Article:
Mary Magdalene went and announced to the disciples, “I have seen the Lord.”
It’s easy to miss the point of Easter. The truth is, the lilies, trumpets, dresses and beloved hymns usually don’t help us out. And don’t get me started on eggs. Amidst all the familiar and cherished traditions, we can lose sight of the simple and startling claim at the heart of Easter: a person who was dead came back to life.
So it is today. We say that Christ is risen. We say that Christ is present when the church gathers. But what does this mean for us? What would it be like if we really, truly believed the things we say on Easter Day?
Christ’s new life means that we are free. Death is just about the worst thing that can happen to us, and if we don’t need to be afraid of death, we don’t need to be afraid of anything. We are free to live as God calls us to live.Christ’s new life means that God’s love is stronger than any evil in the world. All the forces of fear and evil lined up, and the worst they could do was crucify Jesus. But life and love got the last word. We know that God’s power is real.
Christ’s new life means that we can carry on God’s work. After Easter, Jesus dwelled with his followers for a time, and then charged them with continuing to be his hands and feet in the world. We reach out to heal the world in Christ’s name, not through our own strength, but through God’s strength. We doall these things not to get on God’s good side, but because we already are on God’s good side. We do all things not to please God, but in celebration of what God has done for us.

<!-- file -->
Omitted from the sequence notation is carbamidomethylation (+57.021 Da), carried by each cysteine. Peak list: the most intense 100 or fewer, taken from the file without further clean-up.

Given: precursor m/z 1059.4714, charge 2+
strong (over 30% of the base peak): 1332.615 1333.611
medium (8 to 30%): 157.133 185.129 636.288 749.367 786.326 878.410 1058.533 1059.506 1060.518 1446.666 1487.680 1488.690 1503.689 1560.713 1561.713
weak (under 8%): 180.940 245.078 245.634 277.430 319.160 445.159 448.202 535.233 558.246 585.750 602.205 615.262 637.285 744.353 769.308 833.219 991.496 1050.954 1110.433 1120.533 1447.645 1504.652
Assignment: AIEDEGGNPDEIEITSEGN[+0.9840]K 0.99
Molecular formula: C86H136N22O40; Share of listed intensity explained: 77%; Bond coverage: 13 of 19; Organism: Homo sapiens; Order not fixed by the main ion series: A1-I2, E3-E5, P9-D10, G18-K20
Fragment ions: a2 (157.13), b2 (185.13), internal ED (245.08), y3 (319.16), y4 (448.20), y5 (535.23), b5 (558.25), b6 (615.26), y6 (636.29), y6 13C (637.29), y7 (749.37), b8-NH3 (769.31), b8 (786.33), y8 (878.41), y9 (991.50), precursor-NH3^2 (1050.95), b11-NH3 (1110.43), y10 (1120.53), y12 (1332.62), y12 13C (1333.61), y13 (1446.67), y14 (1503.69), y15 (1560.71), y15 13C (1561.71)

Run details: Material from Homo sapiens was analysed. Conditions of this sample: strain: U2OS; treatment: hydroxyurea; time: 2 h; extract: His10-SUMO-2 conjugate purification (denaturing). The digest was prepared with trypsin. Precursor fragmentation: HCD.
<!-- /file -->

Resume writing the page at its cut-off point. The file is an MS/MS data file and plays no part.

What does an Easter faith look like? It looks like the truth that Martin Luther King, Jr., preached. It looks like the reconciling love that began bringing justice to South Africa. It looks like the selfless love that brings mission workers to developing countries. It looks like generosity when those of us with financial riches share what we have for the good of the world.This Easter season, let us all live fearlessly, as if we believed the things we say. Let us go forth in the name of Christ! Alleluia! Alleluia!
2012 Lenten Meditations, Episcopal Relief and Development